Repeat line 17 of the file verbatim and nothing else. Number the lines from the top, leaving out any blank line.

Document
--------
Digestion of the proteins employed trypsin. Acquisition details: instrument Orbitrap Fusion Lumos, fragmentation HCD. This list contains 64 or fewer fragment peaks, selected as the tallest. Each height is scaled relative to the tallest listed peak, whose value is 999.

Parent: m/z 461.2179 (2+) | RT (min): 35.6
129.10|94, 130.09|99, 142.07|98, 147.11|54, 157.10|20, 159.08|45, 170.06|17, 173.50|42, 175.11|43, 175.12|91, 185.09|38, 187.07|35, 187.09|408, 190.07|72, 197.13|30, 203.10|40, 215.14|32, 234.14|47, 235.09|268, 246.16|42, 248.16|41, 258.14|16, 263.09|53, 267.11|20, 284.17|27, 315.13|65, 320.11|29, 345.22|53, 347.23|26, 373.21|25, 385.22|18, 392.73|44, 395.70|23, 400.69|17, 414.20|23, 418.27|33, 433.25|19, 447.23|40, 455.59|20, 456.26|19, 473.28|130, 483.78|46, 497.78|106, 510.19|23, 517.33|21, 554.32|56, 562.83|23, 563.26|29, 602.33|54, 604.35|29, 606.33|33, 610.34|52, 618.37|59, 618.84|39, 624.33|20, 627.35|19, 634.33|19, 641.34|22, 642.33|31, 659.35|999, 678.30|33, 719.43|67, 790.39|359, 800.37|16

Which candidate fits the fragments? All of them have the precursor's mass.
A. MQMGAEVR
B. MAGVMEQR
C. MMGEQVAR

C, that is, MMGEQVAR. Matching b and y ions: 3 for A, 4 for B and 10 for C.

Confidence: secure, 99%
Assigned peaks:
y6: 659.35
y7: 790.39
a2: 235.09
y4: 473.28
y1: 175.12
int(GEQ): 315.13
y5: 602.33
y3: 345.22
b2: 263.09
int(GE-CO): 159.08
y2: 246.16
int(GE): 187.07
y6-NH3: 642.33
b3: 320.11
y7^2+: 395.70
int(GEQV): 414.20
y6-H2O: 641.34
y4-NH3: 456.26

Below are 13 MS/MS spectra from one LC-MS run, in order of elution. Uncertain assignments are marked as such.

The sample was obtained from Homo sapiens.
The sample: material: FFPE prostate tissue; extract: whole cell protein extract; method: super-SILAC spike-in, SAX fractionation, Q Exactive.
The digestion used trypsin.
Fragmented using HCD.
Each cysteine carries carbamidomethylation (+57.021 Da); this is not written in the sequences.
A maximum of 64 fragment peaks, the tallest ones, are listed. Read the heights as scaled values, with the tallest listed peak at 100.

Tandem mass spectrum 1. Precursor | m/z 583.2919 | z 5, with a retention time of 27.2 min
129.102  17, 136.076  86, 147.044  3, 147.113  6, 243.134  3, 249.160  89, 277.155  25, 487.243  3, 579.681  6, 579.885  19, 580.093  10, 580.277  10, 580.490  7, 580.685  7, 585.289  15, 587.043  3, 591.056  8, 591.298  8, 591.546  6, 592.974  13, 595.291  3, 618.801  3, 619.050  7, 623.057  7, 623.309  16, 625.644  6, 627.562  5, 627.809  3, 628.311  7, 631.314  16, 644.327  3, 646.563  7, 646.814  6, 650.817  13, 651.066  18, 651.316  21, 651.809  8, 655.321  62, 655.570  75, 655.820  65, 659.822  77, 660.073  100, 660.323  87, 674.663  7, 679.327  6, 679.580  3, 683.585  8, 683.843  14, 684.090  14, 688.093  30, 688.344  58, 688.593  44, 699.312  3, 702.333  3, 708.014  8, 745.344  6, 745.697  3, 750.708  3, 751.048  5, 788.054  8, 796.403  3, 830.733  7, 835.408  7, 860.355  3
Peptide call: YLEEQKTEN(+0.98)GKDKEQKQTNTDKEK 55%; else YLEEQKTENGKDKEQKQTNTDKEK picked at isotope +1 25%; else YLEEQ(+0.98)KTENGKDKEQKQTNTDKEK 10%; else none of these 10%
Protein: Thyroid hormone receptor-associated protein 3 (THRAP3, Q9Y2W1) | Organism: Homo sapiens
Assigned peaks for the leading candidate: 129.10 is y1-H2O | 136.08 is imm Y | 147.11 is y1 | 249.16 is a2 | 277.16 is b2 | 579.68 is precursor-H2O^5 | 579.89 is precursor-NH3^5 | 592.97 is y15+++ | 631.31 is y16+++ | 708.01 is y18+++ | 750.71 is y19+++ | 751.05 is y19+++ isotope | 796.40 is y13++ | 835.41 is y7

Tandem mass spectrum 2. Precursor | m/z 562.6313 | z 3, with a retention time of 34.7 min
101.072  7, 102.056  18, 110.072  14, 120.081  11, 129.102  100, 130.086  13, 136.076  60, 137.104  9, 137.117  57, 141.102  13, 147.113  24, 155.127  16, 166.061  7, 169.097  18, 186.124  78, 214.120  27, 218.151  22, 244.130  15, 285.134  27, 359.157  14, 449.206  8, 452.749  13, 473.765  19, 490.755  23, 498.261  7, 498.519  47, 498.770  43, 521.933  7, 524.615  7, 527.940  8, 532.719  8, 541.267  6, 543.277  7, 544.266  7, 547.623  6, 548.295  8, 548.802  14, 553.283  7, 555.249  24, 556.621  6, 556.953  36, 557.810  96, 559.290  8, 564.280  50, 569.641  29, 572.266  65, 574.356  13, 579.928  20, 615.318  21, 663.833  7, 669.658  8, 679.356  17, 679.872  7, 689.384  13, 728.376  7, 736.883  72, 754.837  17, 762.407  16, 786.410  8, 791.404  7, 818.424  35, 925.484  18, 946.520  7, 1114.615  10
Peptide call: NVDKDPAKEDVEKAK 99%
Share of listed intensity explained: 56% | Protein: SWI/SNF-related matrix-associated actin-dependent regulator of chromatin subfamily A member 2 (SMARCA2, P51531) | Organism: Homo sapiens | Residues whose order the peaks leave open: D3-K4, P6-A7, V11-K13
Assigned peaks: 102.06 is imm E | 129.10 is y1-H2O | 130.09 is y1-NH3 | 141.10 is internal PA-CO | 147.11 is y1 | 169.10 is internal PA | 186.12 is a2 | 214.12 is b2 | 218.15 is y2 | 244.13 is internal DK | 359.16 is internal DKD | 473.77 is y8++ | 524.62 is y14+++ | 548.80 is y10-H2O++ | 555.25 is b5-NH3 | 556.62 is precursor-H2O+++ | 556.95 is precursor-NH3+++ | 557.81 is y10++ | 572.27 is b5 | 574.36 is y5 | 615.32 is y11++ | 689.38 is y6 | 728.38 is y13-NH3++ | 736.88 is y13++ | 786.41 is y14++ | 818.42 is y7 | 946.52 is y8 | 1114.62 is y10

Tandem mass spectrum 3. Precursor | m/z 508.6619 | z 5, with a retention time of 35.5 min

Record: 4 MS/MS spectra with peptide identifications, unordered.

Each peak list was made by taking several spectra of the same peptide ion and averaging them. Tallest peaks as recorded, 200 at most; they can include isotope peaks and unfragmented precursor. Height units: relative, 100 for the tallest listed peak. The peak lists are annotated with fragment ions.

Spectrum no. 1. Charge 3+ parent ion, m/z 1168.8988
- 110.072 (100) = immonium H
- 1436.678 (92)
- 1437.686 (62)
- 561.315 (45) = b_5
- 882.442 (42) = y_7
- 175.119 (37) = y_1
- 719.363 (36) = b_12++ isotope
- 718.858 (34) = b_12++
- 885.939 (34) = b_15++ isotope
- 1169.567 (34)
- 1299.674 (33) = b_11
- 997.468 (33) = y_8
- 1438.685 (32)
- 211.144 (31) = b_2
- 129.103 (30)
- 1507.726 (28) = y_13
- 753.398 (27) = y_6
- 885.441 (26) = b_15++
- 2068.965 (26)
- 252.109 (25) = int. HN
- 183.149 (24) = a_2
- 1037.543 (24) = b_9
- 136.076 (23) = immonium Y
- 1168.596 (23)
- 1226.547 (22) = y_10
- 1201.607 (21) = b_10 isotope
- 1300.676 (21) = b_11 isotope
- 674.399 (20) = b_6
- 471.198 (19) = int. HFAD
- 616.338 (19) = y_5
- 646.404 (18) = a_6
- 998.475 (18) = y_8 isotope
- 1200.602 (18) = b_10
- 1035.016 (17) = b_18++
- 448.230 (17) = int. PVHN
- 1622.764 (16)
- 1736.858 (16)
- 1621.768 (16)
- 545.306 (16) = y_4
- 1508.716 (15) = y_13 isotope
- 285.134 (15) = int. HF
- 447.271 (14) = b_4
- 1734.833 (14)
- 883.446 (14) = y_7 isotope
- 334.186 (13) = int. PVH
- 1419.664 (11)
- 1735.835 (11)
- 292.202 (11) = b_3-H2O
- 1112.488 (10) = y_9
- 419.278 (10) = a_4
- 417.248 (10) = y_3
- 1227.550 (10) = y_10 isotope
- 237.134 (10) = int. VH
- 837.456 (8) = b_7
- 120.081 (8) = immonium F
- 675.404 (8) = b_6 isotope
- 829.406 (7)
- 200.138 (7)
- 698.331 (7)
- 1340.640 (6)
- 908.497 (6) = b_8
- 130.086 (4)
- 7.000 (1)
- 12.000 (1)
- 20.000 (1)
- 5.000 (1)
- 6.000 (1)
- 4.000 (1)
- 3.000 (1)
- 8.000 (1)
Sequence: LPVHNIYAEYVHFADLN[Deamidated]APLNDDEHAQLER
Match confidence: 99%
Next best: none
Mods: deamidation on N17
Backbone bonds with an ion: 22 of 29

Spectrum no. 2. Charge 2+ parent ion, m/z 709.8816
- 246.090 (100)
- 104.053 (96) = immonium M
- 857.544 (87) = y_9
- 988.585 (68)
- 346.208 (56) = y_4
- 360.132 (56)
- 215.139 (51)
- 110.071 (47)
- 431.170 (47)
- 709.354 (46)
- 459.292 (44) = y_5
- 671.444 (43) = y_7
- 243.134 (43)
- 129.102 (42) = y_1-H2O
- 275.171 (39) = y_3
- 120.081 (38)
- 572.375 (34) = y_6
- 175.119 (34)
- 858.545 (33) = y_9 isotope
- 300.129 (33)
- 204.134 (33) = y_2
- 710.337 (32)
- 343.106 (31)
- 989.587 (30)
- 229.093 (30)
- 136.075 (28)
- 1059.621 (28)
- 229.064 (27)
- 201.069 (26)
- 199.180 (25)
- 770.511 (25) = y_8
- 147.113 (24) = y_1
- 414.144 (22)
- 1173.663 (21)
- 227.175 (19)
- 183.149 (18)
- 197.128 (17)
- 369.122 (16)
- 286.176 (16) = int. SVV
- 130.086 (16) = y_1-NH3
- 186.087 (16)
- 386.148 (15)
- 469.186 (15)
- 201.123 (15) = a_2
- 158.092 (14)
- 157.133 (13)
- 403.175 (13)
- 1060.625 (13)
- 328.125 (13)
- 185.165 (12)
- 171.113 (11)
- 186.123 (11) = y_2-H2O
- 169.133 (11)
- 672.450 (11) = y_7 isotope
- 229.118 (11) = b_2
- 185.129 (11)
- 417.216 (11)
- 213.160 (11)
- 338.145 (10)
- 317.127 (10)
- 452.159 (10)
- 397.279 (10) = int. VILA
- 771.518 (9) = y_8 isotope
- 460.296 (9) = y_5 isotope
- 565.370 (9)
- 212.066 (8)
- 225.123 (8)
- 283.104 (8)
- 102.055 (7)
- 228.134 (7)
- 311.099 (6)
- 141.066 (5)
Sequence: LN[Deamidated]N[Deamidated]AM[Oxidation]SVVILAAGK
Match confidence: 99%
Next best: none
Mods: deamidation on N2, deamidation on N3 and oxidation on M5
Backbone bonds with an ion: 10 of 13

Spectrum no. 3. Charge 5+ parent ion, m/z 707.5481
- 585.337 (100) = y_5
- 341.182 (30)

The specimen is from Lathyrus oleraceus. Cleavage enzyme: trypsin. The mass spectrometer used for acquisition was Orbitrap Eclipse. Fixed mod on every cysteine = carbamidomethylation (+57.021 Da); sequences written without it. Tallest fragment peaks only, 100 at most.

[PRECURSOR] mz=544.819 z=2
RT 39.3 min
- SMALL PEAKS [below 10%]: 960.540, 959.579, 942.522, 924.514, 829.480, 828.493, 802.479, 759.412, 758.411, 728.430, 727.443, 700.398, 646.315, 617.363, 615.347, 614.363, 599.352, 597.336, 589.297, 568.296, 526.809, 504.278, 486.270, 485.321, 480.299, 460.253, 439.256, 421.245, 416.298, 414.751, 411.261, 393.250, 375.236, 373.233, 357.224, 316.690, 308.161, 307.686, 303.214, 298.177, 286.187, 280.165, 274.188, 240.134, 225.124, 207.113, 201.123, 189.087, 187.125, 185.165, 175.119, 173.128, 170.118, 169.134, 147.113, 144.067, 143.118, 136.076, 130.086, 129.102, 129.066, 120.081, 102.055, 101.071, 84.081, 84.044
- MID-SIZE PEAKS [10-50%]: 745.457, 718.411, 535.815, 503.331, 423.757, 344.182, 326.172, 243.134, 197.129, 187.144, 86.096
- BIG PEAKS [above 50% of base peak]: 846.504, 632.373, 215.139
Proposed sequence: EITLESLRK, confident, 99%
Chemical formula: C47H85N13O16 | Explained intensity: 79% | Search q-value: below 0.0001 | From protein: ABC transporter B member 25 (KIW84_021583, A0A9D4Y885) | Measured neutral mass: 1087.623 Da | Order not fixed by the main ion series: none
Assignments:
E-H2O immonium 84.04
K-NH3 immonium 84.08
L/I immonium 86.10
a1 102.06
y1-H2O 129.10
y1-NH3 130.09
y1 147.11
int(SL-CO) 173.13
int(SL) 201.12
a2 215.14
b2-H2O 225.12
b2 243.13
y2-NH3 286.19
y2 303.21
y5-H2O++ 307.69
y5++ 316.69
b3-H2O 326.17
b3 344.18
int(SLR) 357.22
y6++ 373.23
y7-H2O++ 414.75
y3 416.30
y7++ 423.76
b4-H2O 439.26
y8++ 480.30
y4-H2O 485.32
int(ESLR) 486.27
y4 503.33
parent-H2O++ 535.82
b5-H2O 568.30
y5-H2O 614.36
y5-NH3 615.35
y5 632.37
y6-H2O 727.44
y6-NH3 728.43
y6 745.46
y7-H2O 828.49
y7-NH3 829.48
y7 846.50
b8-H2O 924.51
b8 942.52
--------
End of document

y5: 602.33